Cubes PageMarkus Schmidmeier |
Suppose someone is dropping a 4D-cube through our beautiful three dimensional world. The problem is that (unless you study this page) you may not even notice that they dropped their 4D-cube. Because the 4D-cube does not exactly look like a cube if it's dropped vertex first into three space. The dropped 4D-cube
Here is how it looks like. For illustration, I use zometool models.
First comes the vertex. Attached to the vertex are 4 edges (since we are in 4D), they appear next. That is to say, what we see are four points on each of the four edges, all four have the same distance from the vertex. And they have the same distance from each other. In three space, we can see the lines connecting those four points. Since they are all the same length, they form a regular tetrahedron.
You can see the tetrahedron in green. The vertex on the left is the one which came first. It is the starting point of the four edges which connect it with the vertices of the tetrahedron. Three of the edges are in blue, one is in yellow. Note that the tetrahedron is exactly as we see it. But what is in blue and in yellow is the shadow of the part of the 4D-cube which has already passed through our three space. As usual with shadows, it is distorted a bit. What is unusual is that it's a three dimensional shadow of a four dimensional object.
When the end points of the edges attached to the first vertex appear then we are one fourth done. Each of those end points is connected (in four space) with three more edges. They appear as the cube moves on to the left. Thus each of the vertices of the tetrahedron branches out into a triangle --- we are dealing with a truncated tetrahedron!
In the picture the truncated tetrahedron is in green. In the part on the left of it, you can see the four edges which came through first and attached to each three shorter edges (in blue and in yellow) which connect to the vertices of the truncated tetrahedron.
Note that the truncated part keeps growing as the cube moves on, so one would think that the green solid gets smaller. But strangely, it keeps growing! Until we reach the end points of the twelve edges that are second to the initial vertex. Then we are half way done. Fun fact: Now the solid with the green edges is four times as big as the largest tetrahedron.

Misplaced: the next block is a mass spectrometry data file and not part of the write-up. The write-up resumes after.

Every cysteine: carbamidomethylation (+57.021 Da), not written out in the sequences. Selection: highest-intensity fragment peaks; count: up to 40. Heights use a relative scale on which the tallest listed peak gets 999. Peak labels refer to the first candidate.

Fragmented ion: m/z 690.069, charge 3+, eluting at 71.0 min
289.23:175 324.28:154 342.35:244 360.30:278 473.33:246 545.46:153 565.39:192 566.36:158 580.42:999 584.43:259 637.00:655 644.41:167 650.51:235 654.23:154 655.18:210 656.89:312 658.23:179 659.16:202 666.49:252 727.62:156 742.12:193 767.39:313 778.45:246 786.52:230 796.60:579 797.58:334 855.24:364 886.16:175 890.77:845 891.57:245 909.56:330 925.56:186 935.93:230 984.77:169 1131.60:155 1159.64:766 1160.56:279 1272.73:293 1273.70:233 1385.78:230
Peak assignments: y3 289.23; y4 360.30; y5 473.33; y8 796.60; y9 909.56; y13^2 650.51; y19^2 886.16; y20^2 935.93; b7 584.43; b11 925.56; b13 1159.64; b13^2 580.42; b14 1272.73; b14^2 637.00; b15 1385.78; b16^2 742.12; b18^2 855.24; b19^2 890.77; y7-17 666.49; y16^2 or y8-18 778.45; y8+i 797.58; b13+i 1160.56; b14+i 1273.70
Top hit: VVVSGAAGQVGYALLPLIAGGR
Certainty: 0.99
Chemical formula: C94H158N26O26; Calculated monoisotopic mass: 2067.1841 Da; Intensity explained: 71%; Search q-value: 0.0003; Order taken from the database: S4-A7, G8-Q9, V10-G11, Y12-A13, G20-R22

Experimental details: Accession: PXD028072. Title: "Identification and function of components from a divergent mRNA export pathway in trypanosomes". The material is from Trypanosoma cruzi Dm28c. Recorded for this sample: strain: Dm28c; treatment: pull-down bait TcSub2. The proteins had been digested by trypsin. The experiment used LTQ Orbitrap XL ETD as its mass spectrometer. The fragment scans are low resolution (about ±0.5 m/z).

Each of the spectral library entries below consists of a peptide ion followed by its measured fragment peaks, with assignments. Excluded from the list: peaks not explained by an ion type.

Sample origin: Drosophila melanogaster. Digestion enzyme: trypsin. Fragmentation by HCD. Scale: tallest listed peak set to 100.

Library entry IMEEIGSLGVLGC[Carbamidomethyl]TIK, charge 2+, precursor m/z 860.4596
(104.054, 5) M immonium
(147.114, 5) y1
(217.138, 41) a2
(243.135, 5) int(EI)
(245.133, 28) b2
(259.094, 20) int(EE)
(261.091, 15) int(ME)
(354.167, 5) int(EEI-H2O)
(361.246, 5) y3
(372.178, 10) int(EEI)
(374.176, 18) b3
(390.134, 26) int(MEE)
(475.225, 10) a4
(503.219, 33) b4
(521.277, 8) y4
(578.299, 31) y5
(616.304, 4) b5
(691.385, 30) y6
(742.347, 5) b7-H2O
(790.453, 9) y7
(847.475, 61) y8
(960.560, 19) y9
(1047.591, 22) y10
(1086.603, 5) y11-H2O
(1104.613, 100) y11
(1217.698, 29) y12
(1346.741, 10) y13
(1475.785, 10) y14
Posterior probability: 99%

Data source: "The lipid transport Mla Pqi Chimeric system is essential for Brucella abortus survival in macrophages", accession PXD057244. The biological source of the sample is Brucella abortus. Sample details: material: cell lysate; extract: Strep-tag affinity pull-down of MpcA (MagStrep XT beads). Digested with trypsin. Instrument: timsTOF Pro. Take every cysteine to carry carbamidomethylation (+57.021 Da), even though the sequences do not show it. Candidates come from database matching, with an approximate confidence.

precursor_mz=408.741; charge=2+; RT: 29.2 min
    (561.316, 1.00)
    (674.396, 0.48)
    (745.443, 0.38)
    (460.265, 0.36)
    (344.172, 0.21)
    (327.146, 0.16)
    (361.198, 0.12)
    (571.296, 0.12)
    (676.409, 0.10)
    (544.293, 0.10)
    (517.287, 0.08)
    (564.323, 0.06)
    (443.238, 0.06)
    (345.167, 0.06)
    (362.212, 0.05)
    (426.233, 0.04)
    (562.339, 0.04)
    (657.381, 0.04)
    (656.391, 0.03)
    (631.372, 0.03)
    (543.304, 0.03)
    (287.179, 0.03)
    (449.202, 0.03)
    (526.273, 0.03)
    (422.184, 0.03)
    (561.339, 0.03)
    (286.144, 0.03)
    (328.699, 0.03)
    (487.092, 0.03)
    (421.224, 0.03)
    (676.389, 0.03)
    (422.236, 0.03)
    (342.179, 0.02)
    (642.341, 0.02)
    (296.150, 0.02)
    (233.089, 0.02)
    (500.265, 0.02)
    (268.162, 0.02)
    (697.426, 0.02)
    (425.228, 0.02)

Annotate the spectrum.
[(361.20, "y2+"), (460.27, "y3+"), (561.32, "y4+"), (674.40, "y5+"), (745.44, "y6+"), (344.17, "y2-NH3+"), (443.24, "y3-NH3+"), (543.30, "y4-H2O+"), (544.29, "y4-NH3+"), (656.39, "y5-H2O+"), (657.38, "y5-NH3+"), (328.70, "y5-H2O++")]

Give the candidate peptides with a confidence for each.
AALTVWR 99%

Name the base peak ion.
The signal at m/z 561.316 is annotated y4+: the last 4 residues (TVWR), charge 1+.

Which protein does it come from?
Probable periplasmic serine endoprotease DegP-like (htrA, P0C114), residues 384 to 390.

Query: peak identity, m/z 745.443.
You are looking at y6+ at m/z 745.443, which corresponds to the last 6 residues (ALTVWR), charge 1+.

It keeps getting stranger. At the midpoint, there is still no cube in sight. If you take a tetrahedron of edge length 2 and you cut off the corners and with each corner parts of the edges of length one, then what you are left with is a regular octahedron. It is in green because this is what we see in three space. In blue and yellow we see 16 of the 32 edges of the four dimensional cube. This is the shadow of the part of the cube which has already passed through three space.
What comes next? Well, the part in three space must be something we have seen before. Because we can reverse the process of moving the four cube through three space. So we are dealing with the truncated tetrahedron. Here it is.
The truncated tetrahedron is in green, as we see it. Above it is the shadow of the four cube. We see the initial vertex on the left, then the four attached edges, three in blue, one in yellow, then for each of those edges the three neighboring edges which are completely visible. Their end points meet in pairs, from each intersection two more edges emanate. In the picture they are shorter because the four cube is between one half and three quarters on the ``left'' of our three space. The right hand side end points of the the short edges are exactly the vertices of the truncated tetrahedron.
Now you can guess how the four cube will complete his trip through our three space.
To get back to the question from the beginning: How do I notice if someone drops their 4D-cube through our three space? Remeber the sequence of figures:
vertex - growing tetrahedron - truncated tetrahedron - octahedron - truncated tetrahedron - shrinking tetrahedron - vertex
Isn't it strange that during the whole process we never saw a cube or even a square? But then, if we go one dimension lower, we should not have expected that.
Because if you take a sugar cube and dissolve it, vertex first, in coffee, then the surface at the bottom is first a triangle, then a hexagon, then again a triangle.
In the picture, the sugar cube is in blue, but the surface of the coffee is green. Going around clockwise, you see how the sugar cube dissolves in the coffee. Well, they really should produce some green lines in black!
Okay, so much for now. Here is your homework problem. Suppose somebody bites off part of the four dimensional cube. This is how it looks like. You see, biting off a corner of a square results in a missing triangle. Biting off a corner from a cube gives a missing tetrahedron. On the right hand side of the picture, you see what is left over when a corner is biten off a four cube --- of course, this is only the shadow of a four dimensional object.
How does it look like if this object is dropped through our tree dimensional world? Would you recognize it?
Last modified: by Markus Schmidmeier |